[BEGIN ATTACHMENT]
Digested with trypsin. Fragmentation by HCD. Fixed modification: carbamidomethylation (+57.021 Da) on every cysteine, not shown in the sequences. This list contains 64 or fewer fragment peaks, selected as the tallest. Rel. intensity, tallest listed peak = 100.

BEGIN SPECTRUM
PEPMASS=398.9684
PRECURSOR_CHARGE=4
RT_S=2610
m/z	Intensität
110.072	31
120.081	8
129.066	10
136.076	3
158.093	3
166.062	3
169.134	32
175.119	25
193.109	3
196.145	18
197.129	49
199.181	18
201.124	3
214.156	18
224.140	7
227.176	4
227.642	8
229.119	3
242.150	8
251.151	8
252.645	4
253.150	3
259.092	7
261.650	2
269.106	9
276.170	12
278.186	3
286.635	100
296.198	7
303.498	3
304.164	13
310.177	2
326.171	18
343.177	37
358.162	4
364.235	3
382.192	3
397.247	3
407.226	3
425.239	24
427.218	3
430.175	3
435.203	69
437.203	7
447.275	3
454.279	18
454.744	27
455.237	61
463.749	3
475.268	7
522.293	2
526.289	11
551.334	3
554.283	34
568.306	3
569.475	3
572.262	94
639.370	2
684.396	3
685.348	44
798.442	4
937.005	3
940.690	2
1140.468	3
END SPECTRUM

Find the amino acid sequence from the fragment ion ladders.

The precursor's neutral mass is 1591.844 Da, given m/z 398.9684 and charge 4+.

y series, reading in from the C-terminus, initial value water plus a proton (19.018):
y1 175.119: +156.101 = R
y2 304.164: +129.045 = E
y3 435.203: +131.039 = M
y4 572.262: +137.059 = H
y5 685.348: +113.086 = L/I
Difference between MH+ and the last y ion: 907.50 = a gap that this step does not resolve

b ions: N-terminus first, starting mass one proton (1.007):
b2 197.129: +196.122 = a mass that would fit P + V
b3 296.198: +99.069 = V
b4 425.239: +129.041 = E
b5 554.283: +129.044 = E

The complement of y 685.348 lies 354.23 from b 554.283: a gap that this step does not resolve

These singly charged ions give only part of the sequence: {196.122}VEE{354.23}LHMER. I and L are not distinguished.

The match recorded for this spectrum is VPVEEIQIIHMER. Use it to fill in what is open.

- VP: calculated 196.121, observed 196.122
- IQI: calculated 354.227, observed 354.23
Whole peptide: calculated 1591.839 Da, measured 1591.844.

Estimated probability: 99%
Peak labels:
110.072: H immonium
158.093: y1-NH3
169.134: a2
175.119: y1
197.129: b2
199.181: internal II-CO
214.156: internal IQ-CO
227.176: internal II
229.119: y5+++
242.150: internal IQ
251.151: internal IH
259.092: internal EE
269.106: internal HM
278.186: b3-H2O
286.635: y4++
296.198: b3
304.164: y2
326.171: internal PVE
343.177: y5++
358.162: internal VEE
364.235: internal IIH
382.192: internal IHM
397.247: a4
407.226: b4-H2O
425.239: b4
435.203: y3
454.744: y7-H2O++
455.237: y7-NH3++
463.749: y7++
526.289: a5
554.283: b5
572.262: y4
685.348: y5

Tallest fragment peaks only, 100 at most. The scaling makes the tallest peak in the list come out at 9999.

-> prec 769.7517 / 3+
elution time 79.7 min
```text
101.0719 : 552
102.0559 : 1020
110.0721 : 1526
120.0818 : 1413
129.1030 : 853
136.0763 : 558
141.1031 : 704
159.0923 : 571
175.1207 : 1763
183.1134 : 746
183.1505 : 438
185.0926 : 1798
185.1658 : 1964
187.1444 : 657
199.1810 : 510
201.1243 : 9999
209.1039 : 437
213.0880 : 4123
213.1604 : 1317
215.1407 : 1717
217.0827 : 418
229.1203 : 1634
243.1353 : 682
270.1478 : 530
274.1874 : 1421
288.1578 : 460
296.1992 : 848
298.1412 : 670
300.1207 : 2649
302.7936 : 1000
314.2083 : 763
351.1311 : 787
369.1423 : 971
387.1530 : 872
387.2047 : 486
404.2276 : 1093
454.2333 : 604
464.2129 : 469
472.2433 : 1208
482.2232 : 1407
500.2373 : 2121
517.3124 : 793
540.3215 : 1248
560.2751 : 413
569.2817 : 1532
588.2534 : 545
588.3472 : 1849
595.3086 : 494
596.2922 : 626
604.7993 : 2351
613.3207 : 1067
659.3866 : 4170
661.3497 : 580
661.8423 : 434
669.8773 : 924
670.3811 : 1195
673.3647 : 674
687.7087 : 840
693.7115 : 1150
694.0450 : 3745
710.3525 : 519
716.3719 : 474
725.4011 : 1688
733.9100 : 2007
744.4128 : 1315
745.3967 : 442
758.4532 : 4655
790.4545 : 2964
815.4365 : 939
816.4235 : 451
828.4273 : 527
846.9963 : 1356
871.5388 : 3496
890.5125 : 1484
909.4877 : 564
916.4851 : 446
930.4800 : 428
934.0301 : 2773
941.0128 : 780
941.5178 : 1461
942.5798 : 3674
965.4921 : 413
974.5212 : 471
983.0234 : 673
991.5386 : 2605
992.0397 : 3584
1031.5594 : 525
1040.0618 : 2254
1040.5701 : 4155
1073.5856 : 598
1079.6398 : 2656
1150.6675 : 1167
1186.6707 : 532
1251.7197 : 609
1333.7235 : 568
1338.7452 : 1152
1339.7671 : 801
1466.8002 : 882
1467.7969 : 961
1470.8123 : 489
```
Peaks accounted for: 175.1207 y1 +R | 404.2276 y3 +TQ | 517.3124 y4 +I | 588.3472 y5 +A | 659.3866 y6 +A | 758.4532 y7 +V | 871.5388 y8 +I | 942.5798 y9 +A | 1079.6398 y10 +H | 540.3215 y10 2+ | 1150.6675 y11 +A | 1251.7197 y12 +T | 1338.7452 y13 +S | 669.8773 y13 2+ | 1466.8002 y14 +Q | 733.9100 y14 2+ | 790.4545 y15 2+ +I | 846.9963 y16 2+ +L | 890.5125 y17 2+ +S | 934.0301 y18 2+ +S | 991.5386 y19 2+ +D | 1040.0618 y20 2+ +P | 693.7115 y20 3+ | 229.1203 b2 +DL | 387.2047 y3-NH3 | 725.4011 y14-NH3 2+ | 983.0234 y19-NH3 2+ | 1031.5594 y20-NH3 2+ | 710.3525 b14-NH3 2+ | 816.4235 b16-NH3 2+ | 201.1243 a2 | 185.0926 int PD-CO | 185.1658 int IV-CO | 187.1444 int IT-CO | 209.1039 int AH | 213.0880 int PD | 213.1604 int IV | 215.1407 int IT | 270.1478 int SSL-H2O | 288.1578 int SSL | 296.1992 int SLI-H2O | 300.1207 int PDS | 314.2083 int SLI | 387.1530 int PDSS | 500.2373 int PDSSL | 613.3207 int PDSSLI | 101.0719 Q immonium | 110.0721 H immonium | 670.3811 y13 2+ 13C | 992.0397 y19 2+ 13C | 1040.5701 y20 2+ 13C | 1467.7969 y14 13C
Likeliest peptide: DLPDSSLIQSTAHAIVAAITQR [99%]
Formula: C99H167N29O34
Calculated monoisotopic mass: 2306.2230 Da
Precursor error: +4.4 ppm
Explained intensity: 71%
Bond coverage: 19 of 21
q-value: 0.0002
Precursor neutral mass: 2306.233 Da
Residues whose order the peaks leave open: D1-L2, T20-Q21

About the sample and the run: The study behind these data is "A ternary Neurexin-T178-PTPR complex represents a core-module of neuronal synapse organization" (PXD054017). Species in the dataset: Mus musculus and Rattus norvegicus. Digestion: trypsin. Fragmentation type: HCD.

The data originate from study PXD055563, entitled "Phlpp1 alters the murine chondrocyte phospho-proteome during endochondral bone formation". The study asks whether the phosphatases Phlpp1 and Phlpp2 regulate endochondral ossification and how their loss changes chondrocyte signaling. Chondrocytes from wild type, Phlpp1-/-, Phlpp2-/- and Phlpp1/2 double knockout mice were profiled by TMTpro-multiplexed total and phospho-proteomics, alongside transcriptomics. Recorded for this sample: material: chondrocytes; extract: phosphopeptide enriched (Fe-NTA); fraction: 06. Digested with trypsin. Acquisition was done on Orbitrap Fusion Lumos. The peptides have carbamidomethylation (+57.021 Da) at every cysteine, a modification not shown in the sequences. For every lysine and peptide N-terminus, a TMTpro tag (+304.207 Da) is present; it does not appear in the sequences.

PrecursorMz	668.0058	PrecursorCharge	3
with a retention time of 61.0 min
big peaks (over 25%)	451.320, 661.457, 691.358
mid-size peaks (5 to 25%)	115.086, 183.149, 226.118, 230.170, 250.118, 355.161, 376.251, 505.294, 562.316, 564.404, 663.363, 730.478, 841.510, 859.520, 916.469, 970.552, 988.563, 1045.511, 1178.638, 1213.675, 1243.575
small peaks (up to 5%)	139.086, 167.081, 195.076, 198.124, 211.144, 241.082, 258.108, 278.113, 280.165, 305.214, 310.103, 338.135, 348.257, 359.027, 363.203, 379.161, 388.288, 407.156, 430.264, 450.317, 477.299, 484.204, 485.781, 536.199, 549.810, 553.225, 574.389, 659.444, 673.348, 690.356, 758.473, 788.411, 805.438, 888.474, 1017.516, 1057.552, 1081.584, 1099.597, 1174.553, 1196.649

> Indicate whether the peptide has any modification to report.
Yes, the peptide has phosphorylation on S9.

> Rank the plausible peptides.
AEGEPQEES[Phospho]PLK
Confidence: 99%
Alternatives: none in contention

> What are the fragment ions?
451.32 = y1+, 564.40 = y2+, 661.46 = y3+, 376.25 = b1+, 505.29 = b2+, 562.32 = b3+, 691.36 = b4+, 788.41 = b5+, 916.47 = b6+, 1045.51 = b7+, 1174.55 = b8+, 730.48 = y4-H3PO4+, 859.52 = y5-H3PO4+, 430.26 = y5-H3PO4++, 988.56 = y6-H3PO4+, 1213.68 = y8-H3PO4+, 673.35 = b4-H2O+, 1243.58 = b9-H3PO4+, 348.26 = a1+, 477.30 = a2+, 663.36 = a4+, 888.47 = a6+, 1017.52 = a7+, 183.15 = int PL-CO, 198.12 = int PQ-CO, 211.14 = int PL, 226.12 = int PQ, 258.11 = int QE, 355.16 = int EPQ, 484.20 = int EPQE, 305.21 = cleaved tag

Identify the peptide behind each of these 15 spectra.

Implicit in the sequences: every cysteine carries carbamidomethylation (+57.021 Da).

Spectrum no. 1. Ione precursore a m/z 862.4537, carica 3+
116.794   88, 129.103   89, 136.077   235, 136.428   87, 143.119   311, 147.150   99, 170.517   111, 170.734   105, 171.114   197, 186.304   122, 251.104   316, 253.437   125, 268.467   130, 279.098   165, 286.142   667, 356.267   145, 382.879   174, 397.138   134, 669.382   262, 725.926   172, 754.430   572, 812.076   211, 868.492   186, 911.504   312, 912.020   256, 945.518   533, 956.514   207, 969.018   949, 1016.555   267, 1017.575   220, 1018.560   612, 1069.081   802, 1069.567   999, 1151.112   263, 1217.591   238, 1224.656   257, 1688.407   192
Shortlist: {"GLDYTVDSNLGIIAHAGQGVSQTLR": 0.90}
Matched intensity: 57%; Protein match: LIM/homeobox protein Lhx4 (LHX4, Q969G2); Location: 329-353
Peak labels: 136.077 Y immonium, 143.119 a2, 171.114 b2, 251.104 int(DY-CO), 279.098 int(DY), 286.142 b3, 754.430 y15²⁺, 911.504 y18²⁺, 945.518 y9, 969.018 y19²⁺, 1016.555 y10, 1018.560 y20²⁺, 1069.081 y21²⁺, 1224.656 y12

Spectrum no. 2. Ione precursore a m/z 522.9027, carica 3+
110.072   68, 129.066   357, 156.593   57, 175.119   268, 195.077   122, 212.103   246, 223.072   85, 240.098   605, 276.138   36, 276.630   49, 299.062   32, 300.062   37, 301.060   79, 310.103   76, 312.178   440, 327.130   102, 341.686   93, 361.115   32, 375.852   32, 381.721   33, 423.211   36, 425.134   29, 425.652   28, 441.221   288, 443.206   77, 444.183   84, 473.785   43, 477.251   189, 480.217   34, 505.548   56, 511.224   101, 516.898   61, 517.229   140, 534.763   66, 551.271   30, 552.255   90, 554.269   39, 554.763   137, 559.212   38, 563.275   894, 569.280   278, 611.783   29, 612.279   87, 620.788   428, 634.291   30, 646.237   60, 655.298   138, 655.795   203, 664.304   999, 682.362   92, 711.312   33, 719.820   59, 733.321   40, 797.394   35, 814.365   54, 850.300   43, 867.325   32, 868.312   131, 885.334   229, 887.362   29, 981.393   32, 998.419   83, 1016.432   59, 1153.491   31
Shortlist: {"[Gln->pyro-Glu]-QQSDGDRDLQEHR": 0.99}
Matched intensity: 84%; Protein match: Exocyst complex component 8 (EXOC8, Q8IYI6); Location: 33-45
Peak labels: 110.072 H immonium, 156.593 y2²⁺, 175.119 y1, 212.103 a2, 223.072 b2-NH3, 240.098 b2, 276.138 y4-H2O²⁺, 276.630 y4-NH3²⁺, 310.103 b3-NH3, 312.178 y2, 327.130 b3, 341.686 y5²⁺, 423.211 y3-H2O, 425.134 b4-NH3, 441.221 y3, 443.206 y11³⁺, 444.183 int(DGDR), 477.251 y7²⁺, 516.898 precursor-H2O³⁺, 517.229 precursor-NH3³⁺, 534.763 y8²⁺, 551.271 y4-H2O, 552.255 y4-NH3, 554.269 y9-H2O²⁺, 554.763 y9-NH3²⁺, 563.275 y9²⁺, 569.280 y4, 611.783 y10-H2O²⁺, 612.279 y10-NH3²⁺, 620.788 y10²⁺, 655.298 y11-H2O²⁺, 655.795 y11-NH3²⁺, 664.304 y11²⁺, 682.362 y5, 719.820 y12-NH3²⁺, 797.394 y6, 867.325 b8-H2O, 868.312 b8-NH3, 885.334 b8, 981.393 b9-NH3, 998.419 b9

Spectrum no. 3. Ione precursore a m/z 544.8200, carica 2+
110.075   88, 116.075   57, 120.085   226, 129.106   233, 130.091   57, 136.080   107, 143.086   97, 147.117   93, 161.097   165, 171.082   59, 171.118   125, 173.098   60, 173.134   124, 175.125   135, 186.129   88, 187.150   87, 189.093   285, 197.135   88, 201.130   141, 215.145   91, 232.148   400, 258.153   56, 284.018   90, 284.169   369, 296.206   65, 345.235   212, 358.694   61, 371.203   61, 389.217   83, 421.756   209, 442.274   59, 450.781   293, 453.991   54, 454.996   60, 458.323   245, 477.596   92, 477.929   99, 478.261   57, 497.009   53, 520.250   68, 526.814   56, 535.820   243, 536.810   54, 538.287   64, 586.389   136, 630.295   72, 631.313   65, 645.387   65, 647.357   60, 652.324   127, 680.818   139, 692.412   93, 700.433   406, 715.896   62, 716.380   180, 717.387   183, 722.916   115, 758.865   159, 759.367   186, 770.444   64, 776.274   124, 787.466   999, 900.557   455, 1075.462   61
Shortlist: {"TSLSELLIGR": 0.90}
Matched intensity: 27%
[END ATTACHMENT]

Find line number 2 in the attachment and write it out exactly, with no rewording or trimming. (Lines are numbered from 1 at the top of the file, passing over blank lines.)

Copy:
BEGIN SPECTRUM